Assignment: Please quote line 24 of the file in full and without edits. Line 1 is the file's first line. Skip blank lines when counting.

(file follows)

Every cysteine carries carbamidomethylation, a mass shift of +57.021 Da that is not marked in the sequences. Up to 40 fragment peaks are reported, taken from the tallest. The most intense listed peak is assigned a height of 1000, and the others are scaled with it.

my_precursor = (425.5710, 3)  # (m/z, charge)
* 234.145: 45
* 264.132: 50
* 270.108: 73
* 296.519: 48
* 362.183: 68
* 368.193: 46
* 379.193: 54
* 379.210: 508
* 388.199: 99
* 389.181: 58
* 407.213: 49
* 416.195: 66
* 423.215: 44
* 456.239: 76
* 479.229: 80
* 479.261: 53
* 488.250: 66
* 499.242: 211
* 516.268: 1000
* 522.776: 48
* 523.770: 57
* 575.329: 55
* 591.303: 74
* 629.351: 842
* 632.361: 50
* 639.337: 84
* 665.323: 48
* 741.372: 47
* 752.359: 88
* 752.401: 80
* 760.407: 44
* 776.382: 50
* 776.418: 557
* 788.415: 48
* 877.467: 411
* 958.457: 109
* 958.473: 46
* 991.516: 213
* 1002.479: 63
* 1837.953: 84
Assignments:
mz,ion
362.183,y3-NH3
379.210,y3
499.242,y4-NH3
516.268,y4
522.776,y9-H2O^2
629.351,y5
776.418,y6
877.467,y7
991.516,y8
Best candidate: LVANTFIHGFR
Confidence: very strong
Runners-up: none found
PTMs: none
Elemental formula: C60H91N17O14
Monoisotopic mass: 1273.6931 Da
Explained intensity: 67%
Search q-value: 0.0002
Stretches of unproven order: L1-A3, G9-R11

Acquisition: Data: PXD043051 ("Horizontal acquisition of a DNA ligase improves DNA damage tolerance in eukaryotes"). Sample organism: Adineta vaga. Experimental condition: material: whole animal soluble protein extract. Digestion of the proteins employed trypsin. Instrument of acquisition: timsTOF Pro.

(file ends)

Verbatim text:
* 575.329: 55